EE FR Namwheels FR EE THE YEAR 5 MO­TOR­ING AFRIKAANS 6 ECON­OMY RUN 2016 • Two new Tuc­son Turbo-diesels 10 440i AFRIKAANS 13 1 LITER GALIMOTO ME­DIA cc 14 RIDES AFRIKAANS 15 WORD 70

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Hyundai’s new Tuc­son has been mak­ing waves since it ar­rived in our mar­ket around March of this year.

Be­sides its some­what per­plex­ing name change from Tuc­son to ix35 and back to Tuc­son again for this third gen­er­a­tion S.U.V., it has also gar­nered a lot of praise from the lo­cal me­dia. Chicks dig it.

No re­ally, they do. South Africa’s “Women on Wheels” awarded the Tuc­son their cov­eted 2016 Car of the Year award.

Dudes seem to be smit­ten as well, judg­ing by the equally fa­vor­able com­ments of the men-folk at the re­cent Hyundai launch.

This event was held to in­tro­duce a pair of im­por­tant new­com­ers to the range – turbo-diesel en­gines.

Good news for Hyundai and not so much for their com­peti­tors as the Korean brand was re­cently voted 35th best ( glob­ally) with 6th place in the au­to­mo­tive list and 5th in terms of vol­ume. Since March of this year, South African sales fig­ures also show a ster­ling ef­fort – 20% share in the Tuc­son's mar­ket seg­ment which climbs a fur­ther 2.6% with fleet sales.

Back to the two new turbo-diesel mo­tors though and first up is a 2litre four-cylin­der (car­ried over from the ix35) with re­spectable max­i­mum out­puts of 131kw and 400Nm.

Al­though its emis­sions may only con­form to Euro 2 stan­dards, this trusty unit is mated to a six-speed au­to­matic gear­box and it should be­come any sub­ur­ban par­ent's dar­ling.

A big­ger novelty is self-ig­nit­ing en­gine num­ber two in the shape of a very ad­vanced 1.7-litre four­cylin­der turbo-diesel mo­tor with new-age trick­ery like ex­haust gas re­cir­cu­la­tion, in­tel­li­gent valve lift con­trol, light­weight con­struc­tion as well as some state-of-the-art fuel in­jec­tors which are ca­pa­ble of pro­duc­ing pres­sures up to 2,000 bar. How much is 2,000 bar? A lot.

So much, in fact, that this en­gine achieves the highly cov­eted Euro 6 emis­sions stan­dard.

Its out­right power of 85kw may be less than that of its se­nior 2L coun­ter­part but this 1.7 pro­duces up to 280Nm of torque from just 1,250rpm.

That's a smidgen over idle!

Hyundai let us loose with a whole fleet of their 1.7L Tuc­sons and I teamed up with two co-driv­ers to give the new­comer a thor­ough test on high­ways, con­gested city traf­fic and a fair bit of dirt road.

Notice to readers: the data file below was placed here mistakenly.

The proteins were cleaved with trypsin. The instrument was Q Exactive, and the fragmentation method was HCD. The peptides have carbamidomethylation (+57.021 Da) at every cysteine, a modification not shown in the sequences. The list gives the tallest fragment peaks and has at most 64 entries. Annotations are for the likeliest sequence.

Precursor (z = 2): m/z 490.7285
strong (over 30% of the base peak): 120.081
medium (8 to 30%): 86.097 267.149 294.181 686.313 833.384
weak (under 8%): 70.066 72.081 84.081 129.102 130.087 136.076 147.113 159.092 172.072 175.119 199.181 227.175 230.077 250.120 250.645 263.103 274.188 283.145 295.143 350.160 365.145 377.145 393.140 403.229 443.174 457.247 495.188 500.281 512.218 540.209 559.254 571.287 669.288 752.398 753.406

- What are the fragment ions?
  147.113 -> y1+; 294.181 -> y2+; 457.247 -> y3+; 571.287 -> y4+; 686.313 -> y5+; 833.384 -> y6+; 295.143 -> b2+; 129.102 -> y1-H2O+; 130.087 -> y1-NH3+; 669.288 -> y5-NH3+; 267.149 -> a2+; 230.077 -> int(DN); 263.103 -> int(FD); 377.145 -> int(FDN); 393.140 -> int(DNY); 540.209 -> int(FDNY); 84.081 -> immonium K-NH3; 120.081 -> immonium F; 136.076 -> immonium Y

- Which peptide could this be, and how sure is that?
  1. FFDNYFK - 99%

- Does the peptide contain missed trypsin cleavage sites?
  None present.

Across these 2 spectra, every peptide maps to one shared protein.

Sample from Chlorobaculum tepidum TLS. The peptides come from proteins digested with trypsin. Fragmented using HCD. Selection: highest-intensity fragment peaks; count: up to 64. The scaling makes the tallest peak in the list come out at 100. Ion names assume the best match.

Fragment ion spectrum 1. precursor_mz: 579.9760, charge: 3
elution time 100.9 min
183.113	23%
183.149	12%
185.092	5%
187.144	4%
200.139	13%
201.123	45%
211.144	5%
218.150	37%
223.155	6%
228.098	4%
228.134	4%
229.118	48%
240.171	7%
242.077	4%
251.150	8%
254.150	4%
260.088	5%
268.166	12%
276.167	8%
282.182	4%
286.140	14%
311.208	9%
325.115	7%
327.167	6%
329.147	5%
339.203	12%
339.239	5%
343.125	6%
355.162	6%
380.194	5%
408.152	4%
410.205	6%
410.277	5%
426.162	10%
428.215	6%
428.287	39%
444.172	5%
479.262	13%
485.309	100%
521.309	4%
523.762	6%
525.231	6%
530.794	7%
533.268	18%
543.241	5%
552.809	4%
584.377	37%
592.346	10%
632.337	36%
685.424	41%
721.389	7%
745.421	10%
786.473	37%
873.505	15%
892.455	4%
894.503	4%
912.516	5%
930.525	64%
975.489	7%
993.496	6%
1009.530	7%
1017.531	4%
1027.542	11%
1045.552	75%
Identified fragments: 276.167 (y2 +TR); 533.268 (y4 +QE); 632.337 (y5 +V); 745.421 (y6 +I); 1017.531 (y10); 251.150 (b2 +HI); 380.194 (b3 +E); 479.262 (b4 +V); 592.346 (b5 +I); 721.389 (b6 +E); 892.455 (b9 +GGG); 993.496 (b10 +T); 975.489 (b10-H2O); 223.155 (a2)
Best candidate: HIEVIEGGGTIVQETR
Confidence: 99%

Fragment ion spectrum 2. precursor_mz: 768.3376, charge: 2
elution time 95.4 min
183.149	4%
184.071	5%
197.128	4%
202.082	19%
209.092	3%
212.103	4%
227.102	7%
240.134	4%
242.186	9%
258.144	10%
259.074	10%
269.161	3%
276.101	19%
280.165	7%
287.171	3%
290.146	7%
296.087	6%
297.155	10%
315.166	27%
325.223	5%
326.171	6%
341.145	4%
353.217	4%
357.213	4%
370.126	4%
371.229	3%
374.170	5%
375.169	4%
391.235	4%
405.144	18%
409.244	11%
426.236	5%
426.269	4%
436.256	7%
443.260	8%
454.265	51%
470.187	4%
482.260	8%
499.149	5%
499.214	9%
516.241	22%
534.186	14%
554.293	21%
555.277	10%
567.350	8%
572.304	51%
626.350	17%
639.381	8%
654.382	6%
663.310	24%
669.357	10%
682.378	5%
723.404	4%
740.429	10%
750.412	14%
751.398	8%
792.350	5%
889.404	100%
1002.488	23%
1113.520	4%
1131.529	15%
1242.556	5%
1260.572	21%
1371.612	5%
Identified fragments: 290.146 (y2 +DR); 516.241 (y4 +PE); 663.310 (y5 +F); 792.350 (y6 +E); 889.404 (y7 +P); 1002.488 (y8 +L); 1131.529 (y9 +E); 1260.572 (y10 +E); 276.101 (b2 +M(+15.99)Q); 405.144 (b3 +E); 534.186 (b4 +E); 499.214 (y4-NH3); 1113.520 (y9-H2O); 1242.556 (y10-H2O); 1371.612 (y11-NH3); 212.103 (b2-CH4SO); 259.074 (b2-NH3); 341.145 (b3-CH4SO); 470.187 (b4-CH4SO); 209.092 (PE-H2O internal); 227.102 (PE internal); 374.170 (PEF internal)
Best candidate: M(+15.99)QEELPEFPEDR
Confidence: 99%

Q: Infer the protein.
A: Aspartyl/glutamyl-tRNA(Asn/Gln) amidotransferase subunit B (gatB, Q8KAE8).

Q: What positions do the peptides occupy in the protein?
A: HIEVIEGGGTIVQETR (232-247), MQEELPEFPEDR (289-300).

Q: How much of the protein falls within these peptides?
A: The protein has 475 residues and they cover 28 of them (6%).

Cur­rently avail­able with a sixspeed man­ual gear­box and fron­twheel-drive, we were all suit­ably im­pressed by the lit­tle mo­tor.

Top (sixth) gear clocks 2,000rpm at 120km/h but isn't suitable for speeds un­der 80km/h. All three of us de­lib­er­ately drove in high gears at slow road speeds to test Hyundai's torque claim. While its power out­put is not earth-mov­ing, the new en­gine's re­sponse from just 1,250rpm is highly im­pres­sive – smooth and quite lin­ear.

Pas­sen­ger space and com­fort is com­mend­able, the ride is pretty ac­cept­able too as long as you stay away from huge wheels.

The two- litre Diesel Tuc­son is avail­able in Elite trim while the 1.7- litre comes with Ex­ec­u­tive spec­i­fi­ca­tions which in­clude the usual pow­ered- this and au­tothat, pleather, as well as mul­ti­ple driver aids.

The Korean S. U. V.’ s ac­tive and pas­sive safety arse­nal in­cludes six airbags, some ISO-FIX child seat an­chors, ABS brakes with VSC and ESC sta­bil­ity con­trol.

You also get blind- spot as­sist, a rear cross-traf­fic alert (which warns you of ap­proach­ing danger when re­vers­ing out of a con­fined space), hill start as­sis­tant and a five-star EURONCAP (crash test) rat­ing. Other stan­dard items fit­ted to this S. U. V. in­clude cli­mate and cruise con­trol, Blue­tooth, rearview cam­era as well as a huge panoramic sun­roof (Elite model only).

Any po­ten­tial owner may also or­der an af­ter­mar­ket eight-inch touch-screen me­dia and sat-nav sys­tem which seam­lessly fits into the ve­hi­cle's dash­board.

Colour and wheel choices get a bit tricky as the Tuc­son is built at two dif­fer­ent fac­to­ries – the older 2litre auto’ in Korea and the su­per­clean 1.7 man­ual in the Czech Re­pub­lic.

This will also af­fect one or two in­te­rior spec­i­fi­ca­tions but at least the de­fault paint colour choices like whites, sil­vers and greys are avail­able from both lo­ca­tions.

Prices for the 1.7L start at about N$461,000, while the cost of an R2.0 Elite Auto will be an­nounced later. Petrol models cost be­tween N$382,000 (2.0 Pre­mium M) and N$540,000 (1.6TGDI DCT AWD). All box- fresh Hyundai Tuc­sons are de­liv­ered with a five- year 150,000km war­ranty (with two ad­di­tional years and an ex­tra 50,000km for the drive-train) as well as five years or 90,000km worth of ser­vice plan.

Com­pared to main ri­vals, the new turbo- diesel models are in the ball­park for pric­ing with a few niceties and ex­tra fea­tures here or there.

If one con­sid­ers the new Tuc­son's well-re­ceived styling and all the tech­ni­cal up­dates, Hyundai most cer­tainly has a strong con­tender on its hands; that huge war­ranty and the ser­vice plan should seal the deal. 2.0 Pre­mium (M) N$382,000 2.0 Pre­mium (A) N$403,000 2.0 Elite (A) N$472,000 1.6 TGDI Exec (M) N$455,000 1.6 TGDI Elite (A)* N$540,000 1.7 UII Exec (M) N$461,000 R2.0 Elite (A) to be an­nounced Prices (Novem­ber 2016)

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